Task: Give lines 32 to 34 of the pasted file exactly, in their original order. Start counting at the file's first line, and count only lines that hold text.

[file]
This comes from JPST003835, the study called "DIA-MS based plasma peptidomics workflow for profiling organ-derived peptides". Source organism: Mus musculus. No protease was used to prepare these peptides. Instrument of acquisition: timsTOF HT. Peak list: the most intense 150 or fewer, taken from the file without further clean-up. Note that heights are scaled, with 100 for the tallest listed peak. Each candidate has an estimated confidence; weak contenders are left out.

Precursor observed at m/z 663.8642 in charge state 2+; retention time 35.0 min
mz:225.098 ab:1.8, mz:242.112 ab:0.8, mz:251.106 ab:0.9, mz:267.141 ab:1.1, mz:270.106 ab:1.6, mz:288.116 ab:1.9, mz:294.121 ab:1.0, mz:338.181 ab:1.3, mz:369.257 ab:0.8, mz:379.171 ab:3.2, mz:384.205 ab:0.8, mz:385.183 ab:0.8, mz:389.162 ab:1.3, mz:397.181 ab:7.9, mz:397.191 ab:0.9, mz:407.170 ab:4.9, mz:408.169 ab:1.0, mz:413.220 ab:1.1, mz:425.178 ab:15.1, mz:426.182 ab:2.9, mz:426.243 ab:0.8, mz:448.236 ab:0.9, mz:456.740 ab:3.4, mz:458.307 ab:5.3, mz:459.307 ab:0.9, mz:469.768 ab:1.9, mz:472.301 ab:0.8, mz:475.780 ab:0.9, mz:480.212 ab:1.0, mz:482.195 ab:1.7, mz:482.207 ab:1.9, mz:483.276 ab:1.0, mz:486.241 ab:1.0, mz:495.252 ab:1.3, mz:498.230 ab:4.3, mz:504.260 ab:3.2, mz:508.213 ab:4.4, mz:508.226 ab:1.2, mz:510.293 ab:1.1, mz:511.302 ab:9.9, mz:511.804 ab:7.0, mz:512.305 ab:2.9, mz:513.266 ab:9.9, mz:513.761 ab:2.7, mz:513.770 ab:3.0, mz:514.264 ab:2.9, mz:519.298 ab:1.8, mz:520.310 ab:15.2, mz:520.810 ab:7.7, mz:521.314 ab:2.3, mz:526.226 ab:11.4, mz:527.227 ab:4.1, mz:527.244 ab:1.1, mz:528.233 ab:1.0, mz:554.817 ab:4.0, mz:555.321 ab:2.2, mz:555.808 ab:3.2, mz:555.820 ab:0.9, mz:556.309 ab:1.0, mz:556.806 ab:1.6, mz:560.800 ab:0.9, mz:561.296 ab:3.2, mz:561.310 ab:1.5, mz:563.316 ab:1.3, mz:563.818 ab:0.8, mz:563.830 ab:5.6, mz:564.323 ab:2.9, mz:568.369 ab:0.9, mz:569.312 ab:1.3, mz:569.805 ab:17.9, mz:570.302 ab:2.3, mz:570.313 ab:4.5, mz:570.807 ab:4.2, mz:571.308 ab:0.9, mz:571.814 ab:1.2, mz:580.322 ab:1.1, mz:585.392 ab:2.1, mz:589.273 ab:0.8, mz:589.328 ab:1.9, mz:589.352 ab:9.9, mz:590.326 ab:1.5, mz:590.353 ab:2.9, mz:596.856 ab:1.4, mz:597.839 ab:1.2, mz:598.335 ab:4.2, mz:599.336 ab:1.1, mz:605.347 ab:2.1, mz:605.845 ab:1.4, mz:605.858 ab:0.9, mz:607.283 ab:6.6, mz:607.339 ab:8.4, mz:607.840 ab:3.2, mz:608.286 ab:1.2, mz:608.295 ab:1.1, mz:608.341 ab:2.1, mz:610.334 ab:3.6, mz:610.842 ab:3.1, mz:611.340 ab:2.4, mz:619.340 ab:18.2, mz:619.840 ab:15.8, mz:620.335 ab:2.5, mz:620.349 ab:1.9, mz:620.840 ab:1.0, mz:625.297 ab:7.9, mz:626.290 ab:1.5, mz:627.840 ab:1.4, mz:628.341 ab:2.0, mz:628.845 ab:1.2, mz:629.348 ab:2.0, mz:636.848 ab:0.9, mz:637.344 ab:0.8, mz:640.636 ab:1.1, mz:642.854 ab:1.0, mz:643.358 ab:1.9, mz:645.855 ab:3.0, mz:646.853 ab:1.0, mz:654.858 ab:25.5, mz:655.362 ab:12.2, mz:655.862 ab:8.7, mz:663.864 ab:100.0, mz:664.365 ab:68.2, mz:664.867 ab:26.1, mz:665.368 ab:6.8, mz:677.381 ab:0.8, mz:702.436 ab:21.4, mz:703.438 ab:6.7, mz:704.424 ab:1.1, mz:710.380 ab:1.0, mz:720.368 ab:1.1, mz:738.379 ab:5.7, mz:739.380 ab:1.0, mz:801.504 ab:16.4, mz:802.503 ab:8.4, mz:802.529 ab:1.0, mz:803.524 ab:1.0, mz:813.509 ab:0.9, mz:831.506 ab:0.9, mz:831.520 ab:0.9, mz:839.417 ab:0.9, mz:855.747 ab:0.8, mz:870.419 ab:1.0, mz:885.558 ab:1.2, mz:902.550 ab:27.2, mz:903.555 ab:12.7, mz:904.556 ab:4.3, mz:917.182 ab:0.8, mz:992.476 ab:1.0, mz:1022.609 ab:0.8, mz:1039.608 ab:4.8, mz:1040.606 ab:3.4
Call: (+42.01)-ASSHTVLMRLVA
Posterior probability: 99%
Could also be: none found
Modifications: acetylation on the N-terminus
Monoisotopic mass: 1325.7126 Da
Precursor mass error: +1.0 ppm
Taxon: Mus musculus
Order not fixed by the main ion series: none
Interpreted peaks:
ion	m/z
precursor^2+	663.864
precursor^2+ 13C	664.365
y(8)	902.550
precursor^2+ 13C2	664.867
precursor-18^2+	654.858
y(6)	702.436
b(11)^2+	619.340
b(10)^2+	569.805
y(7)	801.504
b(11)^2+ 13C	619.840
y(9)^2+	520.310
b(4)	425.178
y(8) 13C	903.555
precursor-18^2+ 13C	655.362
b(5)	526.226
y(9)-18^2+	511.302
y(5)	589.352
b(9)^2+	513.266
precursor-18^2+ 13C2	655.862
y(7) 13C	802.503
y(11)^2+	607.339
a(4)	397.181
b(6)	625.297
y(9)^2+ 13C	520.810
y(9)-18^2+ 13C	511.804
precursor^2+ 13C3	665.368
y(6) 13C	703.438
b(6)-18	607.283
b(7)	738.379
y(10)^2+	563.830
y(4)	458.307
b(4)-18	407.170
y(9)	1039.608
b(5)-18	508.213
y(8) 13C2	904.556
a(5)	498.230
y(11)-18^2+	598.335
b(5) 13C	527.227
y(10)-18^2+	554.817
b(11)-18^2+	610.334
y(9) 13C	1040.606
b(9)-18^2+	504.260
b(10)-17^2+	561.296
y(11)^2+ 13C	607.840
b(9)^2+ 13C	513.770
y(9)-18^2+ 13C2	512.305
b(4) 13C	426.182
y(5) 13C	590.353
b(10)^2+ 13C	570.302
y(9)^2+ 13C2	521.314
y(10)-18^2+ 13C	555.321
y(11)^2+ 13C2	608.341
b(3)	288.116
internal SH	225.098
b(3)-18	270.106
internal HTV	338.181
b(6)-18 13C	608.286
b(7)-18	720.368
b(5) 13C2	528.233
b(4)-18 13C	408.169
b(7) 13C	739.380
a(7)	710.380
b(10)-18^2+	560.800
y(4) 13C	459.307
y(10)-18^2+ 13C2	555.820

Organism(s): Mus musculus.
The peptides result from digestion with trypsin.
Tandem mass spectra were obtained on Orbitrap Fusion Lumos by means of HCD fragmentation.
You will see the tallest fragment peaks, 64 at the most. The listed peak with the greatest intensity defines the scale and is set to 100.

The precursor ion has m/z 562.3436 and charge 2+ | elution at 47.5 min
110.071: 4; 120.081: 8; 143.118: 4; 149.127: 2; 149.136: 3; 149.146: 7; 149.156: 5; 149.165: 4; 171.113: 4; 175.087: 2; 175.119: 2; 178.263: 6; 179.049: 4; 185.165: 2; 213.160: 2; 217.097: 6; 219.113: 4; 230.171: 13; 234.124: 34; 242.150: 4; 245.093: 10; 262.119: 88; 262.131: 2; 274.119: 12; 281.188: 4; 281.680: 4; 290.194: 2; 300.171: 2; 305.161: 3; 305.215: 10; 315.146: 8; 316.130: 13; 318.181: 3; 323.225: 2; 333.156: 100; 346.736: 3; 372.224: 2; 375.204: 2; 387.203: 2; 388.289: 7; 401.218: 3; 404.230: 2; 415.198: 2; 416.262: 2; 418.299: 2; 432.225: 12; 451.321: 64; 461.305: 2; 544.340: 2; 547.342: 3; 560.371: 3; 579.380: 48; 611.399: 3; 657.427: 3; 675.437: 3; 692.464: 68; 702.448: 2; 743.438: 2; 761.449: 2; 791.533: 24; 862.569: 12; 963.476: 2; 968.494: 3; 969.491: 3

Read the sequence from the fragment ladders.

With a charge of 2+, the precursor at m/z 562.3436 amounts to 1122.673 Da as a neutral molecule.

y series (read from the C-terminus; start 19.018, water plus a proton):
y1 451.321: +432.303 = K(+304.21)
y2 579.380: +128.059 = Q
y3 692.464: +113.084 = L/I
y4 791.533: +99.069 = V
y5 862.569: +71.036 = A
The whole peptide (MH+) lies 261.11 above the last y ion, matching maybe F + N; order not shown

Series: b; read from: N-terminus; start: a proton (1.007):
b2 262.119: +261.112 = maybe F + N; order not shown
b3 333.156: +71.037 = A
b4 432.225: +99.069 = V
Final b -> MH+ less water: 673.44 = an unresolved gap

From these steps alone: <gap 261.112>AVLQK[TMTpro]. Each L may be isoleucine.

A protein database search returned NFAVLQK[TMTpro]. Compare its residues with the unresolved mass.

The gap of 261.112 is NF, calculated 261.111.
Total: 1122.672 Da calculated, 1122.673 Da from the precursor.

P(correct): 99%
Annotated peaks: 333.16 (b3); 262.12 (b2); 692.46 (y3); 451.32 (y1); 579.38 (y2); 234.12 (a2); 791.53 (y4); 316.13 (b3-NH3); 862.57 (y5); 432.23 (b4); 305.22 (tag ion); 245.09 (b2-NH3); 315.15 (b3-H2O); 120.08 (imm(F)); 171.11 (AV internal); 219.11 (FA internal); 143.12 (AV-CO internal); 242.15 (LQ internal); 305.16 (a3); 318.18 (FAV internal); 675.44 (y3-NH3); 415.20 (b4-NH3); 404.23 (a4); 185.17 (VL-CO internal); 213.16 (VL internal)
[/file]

precursor-18^2+ 13C2	655.862
y(7) 13C	802.503
y(11)^2+	607.339